Oriental village rugs:
Loori, Hosseinabad, Malayer, bidjar, senneh…
A reflection of local craftsmanship, it was from the second half of the 19th century that many rug designs and patterns were developed, often drawing inspiration from earlier creations.
These creations bear witness to ancestral know-how passed down from generation to generation.
Iran Heriz : 3,15 x 2,48 m Sold
Iranian wool rug, circa 1920. Used condition. Regular wear throughout this Hériz which remains, despite everything, a solid carpet. Restoration of breakpoints (on one side) in our workshop.
Located in Iranian Azerbaijan, east of Tabriz, Hériz is a town bringing together the production of neighboring villages such as Ahar, Goravan, Sérapi, Bakhshayesh... Hériz have the reputation of being solid carpets and very resistant to wear due to excellent quality wool (tied with the Turkbaff knot). Heriz rugs with geometric designs and a central medallion are inspired by a family tradition. At the end of the 19th century, traders from Tabriz had carpets woven in Hériz, bringing a more "refined" side. Despite this change, many weavers did not want to use cardboard and referred to traditional designs or "vaghirehs". At this time and until the start of the First World War, silk carpets were also made. They are now very rare and highly sought after.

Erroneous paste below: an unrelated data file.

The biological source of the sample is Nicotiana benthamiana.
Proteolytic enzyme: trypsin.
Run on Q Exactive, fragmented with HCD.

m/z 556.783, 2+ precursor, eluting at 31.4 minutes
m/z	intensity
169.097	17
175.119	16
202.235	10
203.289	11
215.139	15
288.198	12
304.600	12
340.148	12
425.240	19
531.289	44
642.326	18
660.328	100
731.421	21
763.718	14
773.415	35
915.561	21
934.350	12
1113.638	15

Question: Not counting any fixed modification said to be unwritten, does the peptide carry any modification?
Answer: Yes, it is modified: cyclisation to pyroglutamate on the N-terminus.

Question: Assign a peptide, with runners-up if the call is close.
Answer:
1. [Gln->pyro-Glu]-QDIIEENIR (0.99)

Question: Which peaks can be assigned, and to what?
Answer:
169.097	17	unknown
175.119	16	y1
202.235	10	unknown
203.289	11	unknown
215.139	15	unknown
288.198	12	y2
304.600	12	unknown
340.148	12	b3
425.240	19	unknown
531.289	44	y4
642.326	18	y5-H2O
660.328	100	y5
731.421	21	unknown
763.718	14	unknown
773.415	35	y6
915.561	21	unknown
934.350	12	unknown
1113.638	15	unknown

This traditional heriz consists of a central geometric medallion in soft, weathered
hues. Beautiful balance of colors and patterns.
Iran Hériz : 1,57 x 1,05 m
Iranian wool rug, cotton warp and weft, circa 1960. Very good condition. Strong and
Located in Iranian Azerbaijan, east of Tabriz, Hériz is a town bringing together the production of neighboring villages such as Ahar, Goravan, Sérapi, Bakhshayesh... Hériz have the reputation of being solid carpets and very resistant to wear due to excellent quality wool (tied with the Turkbaff knot).
Beautiful Heriz in zaronim format. A central medallion as well as four spandrels stand out from a deep red background. An ecru border brightens the entire rug. It is relatively rare to find Heriz in this size.